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Can South Korea and Japan Work Together Despite Differences?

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Floyd Ciruli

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The Crossley Center for Public Opinion Research March 16 panel of experts on Asian foreign policy believe that a significant strategic goal in the Pacific is to get Korea and Japan working together with the U.S. Can they overcome historical disagreements and join together for the security of the Indo-Pacific? In their comments to the question, they said:

Nobukatsu Kanehara

Nobukatsu Kanehara – Senior Advisor to the Asia Group, Tokyo; Assistant Chief Cabinet Secretary to Prime Minister Abe; Deputy Secretary-General of the National Security Secretariat. “Will South Korea’s incoming president Yoon manage the country’s challenges in an a la carte fashion, or play a leading role in addressing Indo-Pacific issues? The expectation is that Yoon will try to strengthen ties with Japan, but the domestic audience in both countries remains strongly resistant to mending the relationship.

Junya Nishino

Junya Nishino – Professor, Director of Center for Contemporary Korean Studies, Keio University. “Last week in the South Korean presidential election the conservative candidate [Yoon Suk-yeol] won by a very narrow margin. We will see a dramatic shift in South Korea’s military forces.” “In 2017, the Moon government tried to restore relationships with China. Now many South Koreans realize that mending ties with China was a fantasy.” “The Biden administration’s strategy needs a strong Japan-South Korea tie.”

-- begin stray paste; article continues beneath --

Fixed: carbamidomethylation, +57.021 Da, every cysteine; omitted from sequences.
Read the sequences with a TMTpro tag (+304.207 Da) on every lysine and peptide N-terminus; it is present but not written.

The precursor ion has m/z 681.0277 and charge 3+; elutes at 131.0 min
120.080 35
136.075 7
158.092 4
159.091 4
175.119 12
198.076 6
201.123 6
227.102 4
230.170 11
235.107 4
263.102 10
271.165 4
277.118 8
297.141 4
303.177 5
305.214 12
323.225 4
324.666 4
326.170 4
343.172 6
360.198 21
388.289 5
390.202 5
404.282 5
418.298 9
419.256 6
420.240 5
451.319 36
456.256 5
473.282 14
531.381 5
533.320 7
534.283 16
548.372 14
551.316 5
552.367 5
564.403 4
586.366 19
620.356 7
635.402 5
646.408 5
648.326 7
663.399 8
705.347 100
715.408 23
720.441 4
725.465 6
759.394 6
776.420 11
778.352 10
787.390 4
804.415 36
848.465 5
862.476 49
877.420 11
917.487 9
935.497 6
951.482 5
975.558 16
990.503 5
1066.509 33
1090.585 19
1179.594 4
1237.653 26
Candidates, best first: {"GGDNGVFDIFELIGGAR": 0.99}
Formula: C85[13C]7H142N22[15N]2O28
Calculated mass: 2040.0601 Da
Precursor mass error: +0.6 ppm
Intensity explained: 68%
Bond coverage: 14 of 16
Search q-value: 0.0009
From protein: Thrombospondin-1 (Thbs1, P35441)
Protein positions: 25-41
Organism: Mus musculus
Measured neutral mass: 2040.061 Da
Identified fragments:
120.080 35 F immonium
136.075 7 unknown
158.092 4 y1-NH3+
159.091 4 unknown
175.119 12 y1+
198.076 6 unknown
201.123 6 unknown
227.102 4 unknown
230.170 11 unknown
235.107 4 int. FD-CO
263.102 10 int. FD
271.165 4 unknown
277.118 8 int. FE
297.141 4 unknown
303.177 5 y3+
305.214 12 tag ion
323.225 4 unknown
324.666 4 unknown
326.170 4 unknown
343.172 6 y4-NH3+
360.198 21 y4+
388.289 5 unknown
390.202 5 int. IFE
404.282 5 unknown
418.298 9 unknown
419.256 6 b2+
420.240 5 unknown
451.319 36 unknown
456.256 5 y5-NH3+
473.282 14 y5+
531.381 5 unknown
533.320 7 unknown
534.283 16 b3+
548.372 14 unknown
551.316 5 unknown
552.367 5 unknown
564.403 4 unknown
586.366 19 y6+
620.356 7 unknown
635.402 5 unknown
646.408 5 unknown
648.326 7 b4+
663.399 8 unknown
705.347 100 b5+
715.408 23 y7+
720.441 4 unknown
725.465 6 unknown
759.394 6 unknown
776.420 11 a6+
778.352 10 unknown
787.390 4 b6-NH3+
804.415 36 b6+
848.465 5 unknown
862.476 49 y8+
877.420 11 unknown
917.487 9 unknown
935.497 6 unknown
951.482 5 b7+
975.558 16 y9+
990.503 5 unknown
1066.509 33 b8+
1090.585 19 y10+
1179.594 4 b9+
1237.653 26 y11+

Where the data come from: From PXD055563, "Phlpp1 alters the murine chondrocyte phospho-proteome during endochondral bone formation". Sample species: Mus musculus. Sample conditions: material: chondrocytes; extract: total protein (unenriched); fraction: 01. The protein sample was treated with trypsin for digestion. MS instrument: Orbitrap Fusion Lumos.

Christopher Hill

Christopher Hill – Newly confirmed ambassador to Serbia, former ambassador to Korea, head of U.S. Delegation to Six-Party Talks. “We don’t have a world war, but we have a world crisis. When the history books are written they will talk about the issue of the corona virus and the collapse of the global order from Russia attacking its neighbor.” “I strongly believe that the ROK and Japan, two successful democracies in Asia, need to work together and get beyond their issues of the past.”